BEIJING — China on Wednesday expressed “serious concern” about reports that the U.S. is considering sending military ships and planes to challenge Chinese claims to islands it is building in the South China Sea, and said it would resolutely defend what it considered its sovereign territory.
Foreign Ministry spokeswoman Hua Chunying said the U.S. needs to clarify its stance and that countries should avoid “risky and provocative approaches to maintain the regional peace and stability.”
The Wall Street Journal first reported the remarks out of Washington, citing an anonymous official as saying Defense Secretary Ash Carter had asked for ideas about how to address China’s moves to reinforce islands it occupies in the strategically vital area. Plans under consideration included sending ships and aircraft to within 12 nautical miles of the built-up islands, the report said.
China’s land reclamation will be on the agenda when U.S. Secretary of State John Kerry travels to Beijing this weekend on a brief trip in Asia. He is due to meet top leaders including President Xi Jinping on Sunday, said a senior State Department official, who was briefing reporters ahead of the trip.
Kerry will tell the Chinese that their large-scale land reclamation and general behavior in the South China Sea will hurt China’s image and its relations with its neighbors and, potentially, with the United States, said the official, who was speaking on condition of anonymity under department rules. He would also convey the U.S. position that creating artificial islands does not accrue sovereignty rights or territorial seas.
The official did not directly address whether the U.S. was considering sending military planes and ships, but said Kerry will tell Chinese officials that the U.S. remains committed to maintaining freedom of navigation and will exercise what it sees as its “legitimate rights” to overflight and movement on the high seas.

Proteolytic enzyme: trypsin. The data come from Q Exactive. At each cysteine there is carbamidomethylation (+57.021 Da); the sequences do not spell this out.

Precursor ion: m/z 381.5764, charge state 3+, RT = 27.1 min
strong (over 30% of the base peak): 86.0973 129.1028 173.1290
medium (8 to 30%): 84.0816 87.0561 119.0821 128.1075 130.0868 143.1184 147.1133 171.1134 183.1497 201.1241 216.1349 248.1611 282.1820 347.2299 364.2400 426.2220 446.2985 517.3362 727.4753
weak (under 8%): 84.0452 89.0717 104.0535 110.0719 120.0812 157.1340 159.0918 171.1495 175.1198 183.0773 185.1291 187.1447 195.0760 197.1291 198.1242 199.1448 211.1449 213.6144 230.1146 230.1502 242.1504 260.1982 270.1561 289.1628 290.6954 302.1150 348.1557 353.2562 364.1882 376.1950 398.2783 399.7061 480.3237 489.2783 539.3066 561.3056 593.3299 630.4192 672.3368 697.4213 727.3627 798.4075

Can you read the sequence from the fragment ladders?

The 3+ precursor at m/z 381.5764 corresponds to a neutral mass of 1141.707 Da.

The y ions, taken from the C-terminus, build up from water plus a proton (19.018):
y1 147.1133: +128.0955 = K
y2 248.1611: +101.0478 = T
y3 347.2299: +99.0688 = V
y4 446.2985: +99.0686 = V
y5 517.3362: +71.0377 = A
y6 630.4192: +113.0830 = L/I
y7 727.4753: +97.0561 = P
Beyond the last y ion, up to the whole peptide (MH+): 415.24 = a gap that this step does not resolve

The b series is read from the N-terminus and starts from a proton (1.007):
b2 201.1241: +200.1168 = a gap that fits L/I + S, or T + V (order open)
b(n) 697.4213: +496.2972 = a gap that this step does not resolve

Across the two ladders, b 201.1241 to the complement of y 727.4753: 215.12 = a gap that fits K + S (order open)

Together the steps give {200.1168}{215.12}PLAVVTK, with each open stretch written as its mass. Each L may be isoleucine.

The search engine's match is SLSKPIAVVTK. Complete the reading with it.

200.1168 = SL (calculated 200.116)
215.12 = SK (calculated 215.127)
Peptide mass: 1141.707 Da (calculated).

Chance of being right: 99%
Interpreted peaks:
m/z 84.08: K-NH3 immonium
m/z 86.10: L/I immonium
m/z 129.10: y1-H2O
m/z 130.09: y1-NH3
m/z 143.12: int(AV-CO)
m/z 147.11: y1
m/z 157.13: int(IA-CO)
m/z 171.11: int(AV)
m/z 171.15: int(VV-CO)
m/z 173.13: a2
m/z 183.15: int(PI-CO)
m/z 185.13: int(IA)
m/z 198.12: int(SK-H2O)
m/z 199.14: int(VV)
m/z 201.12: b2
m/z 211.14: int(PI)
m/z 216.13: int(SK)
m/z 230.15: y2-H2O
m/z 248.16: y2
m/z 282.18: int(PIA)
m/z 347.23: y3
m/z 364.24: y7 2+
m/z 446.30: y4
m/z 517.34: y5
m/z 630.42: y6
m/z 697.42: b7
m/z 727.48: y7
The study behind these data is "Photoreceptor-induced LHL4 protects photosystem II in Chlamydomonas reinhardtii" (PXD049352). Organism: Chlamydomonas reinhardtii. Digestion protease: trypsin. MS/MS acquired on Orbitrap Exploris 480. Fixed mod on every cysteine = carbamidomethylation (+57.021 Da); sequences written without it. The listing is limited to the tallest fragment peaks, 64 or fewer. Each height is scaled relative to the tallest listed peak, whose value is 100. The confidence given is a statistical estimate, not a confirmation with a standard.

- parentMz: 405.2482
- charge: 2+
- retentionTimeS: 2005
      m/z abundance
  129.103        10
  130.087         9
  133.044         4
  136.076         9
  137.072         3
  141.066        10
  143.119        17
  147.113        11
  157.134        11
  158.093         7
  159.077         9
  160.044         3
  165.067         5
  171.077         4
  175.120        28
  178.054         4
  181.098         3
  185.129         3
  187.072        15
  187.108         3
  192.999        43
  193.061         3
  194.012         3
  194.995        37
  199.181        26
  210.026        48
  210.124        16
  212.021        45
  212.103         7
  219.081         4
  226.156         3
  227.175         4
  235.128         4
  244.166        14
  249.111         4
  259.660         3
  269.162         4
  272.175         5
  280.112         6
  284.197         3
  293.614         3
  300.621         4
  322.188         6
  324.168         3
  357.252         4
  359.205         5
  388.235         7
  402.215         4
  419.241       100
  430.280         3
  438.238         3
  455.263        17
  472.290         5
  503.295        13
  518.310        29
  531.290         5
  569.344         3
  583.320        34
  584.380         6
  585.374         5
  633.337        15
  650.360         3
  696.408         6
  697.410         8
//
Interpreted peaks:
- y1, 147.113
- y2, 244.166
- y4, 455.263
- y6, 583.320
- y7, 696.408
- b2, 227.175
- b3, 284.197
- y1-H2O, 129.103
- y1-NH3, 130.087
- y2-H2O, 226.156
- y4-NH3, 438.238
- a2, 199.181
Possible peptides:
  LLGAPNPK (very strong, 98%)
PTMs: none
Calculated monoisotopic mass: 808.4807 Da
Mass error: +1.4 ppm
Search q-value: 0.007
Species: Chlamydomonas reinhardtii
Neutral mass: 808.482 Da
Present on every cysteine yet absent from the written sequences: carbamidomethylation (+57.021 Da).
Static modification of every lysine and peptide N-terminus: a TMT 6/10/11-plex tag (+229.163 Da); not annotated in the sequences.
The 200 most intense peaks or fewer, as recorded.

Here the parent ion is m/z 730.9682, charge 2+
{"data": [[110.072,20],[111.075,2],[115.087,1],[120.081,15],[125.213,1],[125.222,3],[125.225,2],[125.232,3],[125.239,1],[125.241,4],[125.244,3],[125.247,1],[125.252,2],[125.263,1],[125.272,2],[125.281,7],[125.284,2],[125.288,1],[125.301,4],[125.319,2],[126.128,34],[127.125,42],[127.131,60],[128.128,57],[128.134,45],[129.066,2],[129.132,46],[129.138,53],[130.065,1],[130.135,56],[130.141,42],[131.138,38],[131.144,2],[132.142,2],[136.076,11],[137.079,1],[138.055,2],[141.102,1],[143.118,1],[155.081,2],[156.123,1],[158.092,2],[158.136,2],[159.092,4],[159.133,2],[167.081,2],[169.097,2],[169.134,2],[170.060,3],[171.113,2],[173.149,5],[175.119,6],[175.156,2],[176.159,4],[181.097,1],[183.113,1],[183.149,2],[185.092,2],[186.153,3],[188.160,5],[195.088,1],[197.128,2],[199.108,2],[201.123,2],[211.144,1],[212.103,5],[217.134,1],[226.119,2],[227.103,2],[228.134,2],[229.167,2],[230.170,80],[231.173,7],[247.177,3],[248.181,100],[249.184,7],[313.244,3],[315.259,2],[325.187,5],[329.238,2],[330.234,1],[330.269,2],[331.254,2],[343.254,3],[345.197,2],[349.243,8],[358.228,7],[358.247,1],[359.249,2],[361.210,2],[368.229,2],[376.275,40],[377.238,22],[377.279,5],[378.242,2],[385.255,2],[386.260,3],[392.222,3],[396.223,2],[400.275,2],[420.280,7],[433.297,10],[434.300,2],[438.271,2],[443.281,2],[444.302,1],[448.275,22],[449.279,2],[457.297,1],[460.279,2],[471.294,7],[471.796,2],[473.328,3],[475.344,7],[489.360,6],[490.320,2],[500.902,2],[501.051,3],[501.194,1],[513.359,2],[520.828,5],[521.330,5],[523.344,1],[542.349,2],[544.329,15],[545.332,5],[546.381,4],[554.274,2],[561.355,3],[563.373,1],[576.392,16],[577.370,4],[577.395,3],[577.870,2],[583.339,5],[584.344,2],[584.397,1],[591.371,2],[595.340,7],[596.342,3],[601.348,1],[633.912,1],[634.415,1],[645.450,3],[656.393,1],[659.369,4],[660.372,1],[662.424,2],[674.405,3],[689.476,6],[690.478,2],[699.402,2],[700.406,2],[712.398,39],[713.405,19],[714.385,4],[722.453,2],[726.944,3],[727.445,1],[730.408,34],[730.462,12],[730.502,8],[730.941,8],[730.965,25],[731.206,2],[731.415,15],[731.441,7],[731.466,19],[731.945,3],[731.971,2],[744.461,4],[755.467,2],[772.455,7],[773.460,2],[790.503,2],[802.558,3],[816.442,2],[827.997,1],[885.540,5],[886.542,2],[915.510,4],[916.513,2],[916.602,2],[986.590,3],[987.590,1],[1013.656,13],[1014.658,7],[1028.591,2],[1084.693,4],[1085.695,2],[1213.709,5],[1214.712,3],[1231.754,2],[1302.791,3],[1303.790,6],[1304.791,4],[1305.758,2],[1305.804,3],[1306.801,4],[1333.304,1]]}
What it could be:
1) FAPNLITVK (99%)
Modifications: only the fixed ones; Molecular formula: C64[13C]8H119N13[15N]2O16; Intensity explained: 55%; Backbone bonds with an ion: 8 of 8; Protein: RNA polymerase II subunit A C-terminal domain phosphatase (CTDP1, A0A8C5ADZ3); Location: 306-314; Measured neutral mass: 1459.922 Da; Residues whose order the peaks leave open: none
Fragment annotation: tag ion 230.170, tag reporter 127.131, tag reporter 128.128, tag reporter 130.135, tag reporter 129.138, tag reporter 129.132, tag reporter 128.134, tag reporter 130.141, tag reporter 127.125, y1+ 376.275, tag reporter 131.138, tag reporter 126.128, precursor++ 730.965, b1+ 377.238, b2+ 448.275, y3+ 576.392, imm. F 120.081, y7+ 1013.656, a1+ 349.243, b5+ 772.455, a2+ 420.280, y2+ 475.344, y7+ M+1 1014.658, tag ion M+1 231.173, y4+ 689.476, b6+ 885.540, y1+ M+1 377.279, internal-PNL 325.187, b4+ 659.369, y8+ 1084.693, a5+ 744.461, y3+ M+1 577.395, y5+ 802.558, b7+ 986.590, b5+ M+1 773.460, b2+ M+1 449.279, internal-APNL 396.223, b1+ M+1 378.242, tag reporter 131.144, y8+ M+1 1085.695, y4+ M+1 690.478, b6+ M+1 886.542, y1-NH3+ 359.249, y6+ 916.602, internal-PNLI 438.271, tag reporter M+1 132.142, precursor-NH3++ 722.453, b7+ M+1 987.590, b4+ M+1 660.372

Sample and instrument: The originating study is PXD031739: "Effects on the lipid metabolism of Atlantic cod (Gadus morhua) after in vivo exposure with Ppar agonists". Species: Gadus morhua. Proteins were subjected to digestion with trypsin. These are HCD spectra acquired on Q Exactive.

While the U.S. military already operates in the South China Sea, crossing the 12 nautical mile (22.2 kilometer) territorial limit around the islands could raise tensions if China chose to respond.
“We express serious concern about the U.S. remarks,” Hua told reporters at a daily news briefing, referring to the Wall Street Journal report.
While China upholds freedom of navigation in the area, that “doesn’t mean foreign military ships and aircrafts can freely enter into another country’s territorial airspace and seas. China will firmly maintain its territorial sovereignty,” Hua said.
China claims virtually the entire South China Sea and its island groups, and has alarmed Washington and its neighbors by ambitiously building up islands, adding about 2,000 acres of dry land that could be used as airstrips or for military purposes.
Six governments in all claim all or part of the region, which is home to some of the world’s busiest shipping lanes, along with rich fishing grounds and a potential wealth of undersea resources.
Chinese officials defend the reclamation, saying it is Beijing’s territory and that the buildings and infrastructure are for public service use and to support fishermen, as well as to assert Chinese sovereignty.
It accuses the Philippines, Vietnam and others of carrying out their own building work on other islands.
The U.S. says it takes no position on sovereignty claims in the South China Sea, but has an interest in peace and stability in its busy shipping lanes.
Associated Press writer Matthew Pennington in Washington contributed to this report.